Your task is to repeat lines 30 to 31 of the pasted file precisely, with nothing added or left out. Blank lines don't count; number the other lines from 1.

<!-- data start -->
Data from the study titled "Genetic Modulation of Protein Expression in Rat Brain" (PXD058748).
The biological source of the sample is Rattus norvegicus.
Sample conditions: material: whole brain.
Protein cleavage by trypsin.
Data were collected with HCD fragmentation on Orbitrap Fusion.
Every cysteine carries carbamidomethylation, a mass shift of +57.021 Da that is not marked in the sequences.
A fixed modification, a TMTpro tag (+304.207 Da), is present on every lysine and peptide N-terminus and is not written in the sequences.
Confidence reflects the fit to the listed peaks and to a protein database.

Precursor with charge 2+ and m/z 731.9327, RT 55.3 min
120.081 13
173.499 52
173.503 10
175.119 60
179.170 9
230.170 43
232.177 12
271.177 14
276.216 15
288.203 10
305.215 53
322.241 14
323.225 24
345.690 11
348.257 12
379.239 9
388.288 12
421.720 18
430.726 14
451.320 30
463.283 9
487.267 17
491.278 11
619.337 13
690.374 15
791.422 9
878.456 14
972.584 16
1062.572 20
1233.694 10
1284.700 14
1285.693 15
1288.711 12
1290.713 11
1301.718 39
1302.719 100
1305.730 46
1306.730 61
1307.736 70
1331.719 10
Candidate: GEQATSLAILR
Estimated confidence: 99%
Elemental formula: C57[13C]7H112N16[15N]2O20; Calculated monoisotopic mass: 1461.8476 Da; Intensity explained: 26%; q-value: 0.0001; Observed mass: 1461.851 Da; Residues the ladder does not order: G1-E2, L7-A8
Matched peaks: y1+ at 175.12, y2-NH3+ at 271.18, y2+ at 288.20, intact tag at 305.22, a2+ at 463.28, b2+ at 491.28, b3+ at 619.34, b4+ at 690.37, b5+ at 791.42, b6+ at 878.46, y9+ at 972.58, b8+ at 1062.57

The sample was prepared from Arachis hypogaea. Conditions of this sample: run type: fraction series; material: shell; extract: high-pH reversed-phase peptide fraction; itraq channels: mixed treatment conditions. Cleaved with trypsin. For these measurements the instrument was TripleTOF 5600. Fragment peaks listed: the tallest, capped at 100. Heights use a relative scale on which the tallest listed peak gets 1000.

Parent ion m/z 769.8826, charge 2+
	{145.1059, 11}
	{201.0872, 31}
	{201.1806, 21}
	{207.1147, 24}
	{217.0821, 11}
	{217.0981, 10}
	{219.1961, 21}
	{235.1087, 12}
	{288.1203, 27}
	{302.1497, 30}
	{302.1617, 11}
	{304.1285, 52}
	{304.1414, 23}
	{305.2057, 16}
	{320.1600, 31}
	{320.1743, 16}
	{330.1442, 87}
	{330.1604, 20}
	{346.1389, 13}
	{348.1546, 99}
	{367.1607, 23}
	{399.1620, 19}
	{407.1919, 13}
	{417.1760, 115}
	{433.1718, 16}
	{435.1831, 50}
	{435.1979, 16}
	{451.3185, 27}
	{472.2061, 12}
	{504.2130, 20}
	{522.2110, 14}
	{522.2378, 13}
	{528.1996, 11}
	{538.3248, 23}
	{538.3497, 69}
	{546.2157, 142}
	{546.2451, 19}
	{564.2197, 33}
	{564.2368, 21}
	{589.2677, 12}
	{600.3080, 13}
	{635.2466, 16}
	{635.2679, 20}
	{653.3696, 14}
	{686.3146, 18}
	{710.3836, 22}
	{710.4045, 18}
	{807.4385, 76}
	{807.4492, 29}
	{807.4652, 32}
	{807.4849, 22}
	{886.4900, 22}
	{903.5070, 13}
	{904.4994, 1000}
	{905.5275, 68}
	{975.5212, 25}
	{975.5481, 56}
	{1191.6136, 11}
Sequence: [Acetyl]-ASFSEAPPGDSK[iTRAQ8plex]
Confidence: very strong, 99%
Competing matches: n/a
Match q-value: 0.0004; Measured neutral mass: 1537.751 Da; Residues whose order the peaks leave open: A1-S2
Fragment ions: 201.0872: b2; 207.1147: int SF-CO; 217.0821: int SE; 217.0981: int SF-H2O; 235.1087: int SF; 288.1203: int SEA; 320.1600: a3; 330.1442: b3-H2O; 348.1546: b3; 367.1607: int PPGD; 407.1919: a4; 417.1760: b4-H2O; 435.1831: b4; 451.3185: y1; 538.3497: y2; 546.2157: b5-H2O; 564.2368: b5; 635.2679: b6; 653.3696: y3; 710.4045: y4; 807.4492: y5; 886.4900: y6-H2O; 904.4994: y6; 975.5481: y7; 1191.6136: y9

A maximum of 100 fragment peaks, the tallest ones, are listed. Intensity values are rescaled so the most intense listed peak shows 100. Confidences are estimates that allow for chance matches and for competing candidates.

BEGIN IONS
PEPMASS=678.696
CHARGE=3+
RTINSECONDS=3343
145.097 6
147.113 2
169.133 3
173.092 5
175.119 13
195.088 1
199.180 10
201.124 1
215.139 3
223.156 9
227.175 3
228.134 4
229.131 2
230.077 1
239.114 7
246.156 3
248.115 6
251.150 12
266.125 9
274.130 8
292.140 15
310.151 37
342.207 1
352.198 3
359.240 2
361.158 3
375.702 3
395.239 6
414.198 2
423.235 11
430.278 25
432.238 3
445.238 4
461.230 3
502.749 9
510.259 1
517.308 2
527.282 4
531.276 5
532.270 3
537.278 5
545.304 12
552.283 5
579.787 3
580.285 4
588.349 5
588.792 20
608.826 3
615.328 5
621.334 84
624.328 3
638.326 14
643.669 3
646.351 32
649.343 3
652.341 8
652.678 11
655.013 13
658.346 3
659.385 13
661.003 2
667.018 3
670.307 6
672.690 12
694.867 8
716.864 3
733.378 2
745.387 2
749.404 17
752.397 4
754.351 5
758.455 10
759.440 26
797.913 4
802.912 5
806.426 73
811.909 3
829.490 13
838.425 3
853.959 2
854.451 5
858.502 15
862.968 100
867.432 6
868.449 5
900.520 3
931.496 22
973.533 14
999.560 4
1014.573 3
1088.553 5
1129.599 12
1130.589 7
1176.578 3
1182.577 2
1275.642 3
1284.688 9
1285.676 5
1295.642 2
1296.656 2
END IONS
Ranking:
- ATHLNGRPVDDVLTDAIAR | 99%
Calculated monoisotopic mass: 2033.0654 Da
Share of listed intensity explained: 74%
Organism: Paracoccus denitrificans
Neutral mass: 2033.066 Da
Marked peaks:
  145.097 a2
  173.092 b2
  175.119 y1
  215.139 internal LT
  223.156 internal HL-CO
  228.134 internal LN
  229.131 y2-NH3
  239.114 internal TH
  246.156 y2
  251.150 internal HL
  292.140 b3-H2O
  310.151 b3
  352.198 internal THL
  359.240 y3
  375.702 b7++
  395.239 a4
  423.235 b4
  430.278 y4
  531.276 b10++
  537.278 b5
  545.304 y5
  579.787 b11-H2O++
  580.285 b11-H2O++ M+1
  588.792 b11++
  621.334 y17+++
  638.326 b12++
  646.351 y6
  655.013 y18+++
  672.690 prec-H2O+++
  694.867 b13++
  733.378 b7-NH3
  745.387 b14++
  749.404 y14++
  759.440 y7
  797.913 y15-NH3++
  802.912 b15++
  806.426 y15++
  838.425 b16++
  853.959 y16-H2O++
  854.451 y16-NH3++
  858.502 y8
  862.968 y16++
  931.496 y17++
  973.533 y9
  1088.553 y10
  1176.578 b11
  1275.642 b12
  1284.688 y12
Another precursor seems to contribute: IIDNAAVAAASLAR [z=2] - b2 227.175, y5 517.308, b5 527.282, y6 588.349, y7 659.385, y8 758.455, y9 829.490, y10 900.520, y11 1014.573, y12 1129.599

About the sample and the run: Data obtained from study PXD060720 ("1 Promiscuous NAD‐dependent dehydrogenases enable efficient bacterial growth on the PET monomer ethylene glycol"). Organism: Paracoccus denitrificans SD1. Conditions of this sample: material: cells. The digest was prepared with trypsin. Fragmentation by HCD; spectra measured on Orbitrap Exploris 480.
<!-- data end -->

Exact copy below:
463.283 9
487.267 17